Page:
Arguably, the sponsor/builder of a city has the right to determine this.
We currently envision three main scenarios:
1) A country builds a city for their population and restricts it accordingly.
They develop some sort of selection process.
2) A large corporation builds a city (and extends it to include a working
space) and relocates employees here.
3) The UN, EU, or other organization builds a city for it’s own purposes
potentially restricting access to served members or perhaps as a dedicated
refugee camp.

Me: Are there specific skills, age ranges, professions that you are looking for
in potential inhabitants?

Joey: Like life on a space station, anyone who has a useful skill can be put to work in the operation and maintenance of the city. Our current design considerations are focusing on making everything "cheap", "easy to fix/replace", and "easy to operate" to accommodate non-skilled and elderly. Formal training programs in the cities for non-skilled residences is not something we’ve looked into because we don’t envision ourselves operating most of the cities.

Me: For instance, I notice that you are married with a child. I presume that
married couples and families will be included and will they have their own area or different housing than singles?

Joey: We are designing the cities to take everyone and so far we have not considered any segregation except at a family level and perhaps, a small restricted wing for law enforcement or operations personnel considerations (or
presumably company executives and national dignitaries). The rooms will be very small, about the size of regular passenger class on a cruise ship. Aside from the special wing, we have no plans for any "first class" facilities.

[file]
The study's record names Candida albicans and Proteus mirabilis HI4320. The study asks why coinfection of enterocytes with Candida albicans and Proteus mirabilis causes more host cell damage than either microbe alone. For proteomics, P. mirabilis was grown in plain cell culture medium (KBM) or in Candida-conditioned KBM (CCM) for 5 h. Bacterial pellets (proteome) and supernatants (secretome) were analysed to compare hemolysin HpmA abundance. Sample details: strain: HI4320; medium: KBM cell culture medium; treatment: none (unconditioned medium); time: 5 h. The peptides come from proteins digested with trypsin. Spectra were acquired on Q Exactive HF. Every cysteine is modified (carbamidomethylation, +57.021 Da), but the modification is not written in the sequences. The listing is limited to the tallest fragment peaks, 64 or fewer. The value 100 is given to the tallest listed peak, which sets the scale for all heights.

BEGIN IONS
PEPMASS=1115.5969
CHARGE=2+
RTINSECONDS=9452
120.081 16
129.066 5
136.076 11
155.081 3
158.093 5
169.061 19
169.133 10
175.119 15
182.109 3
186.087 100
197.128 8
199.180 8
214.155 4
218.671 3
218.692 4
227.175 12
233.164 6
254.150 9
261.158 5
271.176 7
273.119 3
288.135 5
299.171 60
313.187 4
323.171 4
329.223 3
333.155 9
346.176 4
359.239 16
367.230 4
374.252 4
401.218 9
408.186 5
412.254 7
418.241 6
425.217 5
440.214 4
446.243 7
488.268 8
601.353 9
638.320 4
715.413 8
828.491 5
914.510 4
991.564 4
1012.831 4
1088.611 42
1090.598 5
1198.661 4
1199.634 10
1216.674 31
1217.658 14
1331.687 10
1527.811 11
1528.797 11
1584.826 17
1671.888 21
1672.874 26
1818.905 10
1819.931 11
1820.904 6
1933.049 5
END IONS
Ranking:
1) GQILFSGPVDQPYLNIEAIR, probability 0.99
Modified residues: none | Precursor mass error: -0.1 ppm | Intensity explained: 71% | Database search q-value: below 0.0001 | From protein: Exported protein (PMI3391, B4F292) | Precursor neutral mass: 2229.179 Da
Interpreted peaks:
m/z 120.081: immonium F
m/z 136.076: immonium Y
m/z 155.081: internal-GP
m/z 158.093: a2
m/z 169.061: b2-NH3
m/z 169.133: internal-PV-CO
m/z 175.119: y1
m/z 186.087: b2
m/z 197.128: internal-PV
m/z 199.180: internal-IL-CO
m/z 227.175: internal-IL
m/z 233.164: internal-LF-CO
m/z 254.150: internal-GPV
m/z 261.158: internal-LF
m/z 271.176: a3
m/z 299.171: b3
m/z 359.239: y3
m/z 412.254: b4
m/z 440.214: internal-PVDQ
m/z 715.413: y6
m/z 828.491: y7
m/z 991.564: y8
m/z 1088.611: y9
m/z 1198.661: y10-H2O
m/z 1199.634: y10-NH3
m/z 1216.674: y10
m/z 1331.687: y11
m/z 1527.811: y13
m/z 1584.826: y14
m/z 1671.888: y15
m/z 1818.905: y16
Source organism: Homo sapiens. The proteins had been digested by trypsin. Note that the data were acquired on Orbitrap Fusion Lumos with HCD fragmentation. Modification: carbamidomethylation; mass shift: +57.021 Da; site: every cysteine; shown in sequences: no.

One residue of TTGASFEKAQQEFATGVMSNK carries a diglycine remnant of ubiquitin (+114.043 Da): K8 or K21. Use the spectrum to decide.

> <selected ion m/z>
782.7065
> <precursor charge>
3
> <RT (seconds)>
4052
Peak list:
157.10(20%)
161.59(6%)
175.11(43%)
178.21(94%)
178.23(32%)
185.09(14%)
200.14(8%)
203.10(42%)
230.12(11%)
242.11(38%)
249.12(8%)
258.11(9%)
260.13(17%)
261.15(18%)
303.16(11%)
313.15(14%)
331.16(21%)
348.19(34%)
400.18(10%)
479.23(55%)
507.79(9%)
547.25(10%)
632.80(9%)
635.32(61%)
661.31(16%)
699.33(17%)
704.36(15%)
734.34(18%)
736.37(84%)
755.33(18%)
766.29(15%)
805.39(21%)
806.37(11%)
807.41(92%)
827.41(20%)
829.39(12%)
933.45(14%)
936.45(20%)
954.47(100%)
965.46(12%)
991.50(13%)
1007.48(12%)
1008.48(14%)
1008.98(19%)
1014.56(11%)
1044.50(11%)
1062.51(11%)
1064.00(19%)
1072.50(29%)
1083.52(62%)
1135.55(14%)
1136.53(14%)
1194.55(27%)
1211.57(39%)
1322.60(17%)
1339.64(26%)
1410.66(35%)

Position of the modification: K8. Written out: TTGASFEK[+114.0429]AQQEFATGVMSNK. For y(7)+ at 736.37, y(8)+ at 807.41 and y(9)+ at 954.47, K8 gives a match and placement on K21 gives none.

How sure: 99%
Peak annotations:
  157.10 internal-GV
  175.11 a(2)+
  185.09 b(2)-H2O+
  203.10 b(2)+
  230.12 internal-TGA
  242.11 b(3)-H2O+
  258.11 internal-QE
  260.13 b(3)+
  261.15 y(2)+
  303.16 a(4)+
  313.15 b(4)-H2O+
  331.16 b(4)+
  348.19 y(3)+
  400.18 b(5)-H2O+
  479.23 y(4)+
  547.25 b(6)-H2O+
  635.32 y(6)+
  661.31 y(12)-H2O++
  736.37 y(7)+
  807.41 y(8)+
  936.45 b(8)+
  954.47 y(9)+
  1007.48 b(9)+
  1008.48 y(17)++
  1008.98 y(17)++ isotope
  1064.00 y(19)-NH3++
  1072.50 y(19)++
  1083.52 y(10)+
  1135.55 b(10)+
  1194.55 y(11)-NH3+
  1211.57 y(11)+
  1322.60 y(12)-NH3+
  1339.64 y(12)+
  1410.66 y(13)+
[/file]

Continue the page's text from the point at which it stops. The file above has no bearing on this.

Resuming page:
Me: What about such issues as daycares and medical needs? Will they be part of the Polar City or will they be services provided by outside facilities?

Joey: We are focusing on the construction and not the operation per se. Yes
we envision daycare, medical, fire, police, communications, kitchens, etc. but most of these will be generic spaces which can be adapted to suit the city’s needs.

Me: Will religion, sexual orientation, race, or ethnicity be factors in any way?

Joey: Yes. Living in tight spaces with close neighbors is very difficult. Tolerance is the only way to survive in these cities. Conceptually we think there will be a zero tolerance protocol in effect for all cities but it’s up to the city’s

Me: How many people will the first Polar City house ?

Joey: To be determined. We’d like to do a 200 bed facility but if we can only do a 10 bed pilot, we’ll be happy with that.

Me: Will there be employment/offices within the City or will the inhabitants
need to leave to go to their jobs?

Joey: It depends. We hope that some cities will create a workspace for residence. For our project, the city itself will be the workspace. For a city built by company (e.g. IBM) there might be an extension to the city for this. Or they
may choose to keep to a standard design and just import what they need
from other cities. One of our design considerations is that a city be as self-sufficient (really, self-sustaining) as possible. We have several ideas taken from current technology on how to do this but frankly we need more help in this area.

Me: What special features will Polar City have?

Joey: Most everything will be generic so it can be converted to suit the needs of the residents. E.g. A city might have a large gymnasium for students to play
in which can be reconfigured into a theatre or dance hall for special city events.